Hard lessons from Cope

WHILE President Jacob Zuma chooses to call the low-intensity civil war tearing the ANC apart "lively debate", it is heartening to find that the Congress of the People has fully accepted the fractious nature of its leadership and the impact this has on the party's fortunes.

WHILE President Jacob Zuma chooses to call the low-intensity civil war tearing the ANC apart "lively debate", it is heartening to find that the Congress of the People has fully accepted the fractious nature of its leadership and the impact this has on the party's fortunes.

The ANC might argue that given their almost 98 years of existence, it has nothing to learn from the breakaway upstarts. We beg to differ.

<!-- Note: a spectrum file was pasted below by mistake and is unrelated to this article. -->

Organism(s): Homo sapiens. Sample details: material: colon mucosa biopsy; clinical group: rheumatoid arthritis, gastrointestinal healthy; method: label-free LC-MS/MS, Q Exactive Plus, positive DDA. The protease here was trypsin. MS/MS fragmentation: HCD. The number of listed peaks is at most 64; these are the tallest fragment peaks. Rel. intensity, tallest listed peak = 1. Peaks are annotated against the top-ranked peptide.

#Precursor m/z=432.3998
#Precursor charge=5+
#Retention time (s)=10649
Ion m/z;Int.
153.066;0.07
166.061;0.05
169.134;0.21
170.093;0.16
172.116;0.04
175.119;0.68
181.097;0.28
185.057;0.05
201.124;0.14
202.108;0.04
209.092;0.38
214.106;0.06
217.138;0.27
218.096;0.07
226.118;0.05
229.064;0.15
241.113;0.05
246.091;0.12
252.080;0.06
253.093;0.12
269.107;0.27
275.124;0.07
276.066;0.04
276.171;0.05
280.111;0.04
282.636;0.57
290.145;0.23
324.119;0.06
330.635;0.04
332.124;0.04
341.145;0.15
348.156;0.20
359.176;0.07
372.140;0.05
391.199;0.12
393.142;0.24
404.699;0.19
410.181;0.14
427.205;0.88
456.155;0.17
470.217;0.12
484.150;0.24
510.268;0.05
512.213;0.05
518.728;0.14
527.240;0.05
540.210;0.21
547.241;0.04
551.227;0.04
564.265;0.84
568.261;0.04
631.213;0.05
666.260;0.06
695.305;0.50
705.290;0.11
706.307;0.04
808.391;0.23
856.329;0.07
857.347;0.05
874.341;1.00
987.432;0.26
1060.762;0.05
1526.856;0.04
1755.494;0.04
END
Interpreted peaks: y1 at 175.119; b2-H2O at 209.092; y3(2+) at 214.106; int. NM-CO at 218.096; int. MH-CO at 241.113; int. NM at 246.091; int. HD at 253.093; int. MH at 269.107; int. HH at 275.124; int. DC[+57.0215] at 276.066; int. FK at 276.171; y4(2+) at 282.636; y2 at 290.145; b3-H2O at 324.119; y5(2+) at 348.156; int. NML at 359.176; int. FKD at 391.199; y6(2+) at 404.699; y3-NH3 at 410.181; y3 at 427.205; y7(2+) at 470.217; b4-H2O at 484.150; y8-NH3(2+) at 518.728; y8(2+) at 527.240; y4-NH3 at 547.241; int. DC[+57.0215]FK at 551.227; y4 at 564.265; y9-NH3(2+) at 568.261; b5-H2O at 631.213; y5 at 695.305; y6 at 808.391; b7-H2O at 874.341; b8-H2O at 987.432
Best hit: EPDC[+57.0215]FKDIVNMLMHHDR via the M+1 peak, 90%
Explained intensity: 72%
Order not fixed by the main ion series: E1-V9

The ANC can certainly teach Cope a thing or two about holding a party together under trying times. Oliver Tambo, in particular, did a remarkable job of keeping the party coherent in the face of a total onslaught from all sectors and mutineer tendencies from within.

Unfortunately the ANC in government is turning into a denialist outfit.

The ANC-led alliance might not be about to break, but the continual romanticising of the sharp differences of view in places that matter, and that these divergent viewpoints have the ability to affect the delivery of services, is worrisome to put it mildly.

Differences are not always divisions. But when left unmanaged they tend to cause rifts that could end up paralysing an organisation and, in the case of the ANC, the state.

That is where we as citizens take issue.

South African citizens and voters deserve to have their trust in the parties they chose repaid by these organisations, taking them into their confidence.

In that regard, Cope's public denuding holds some important lessons for the ANC.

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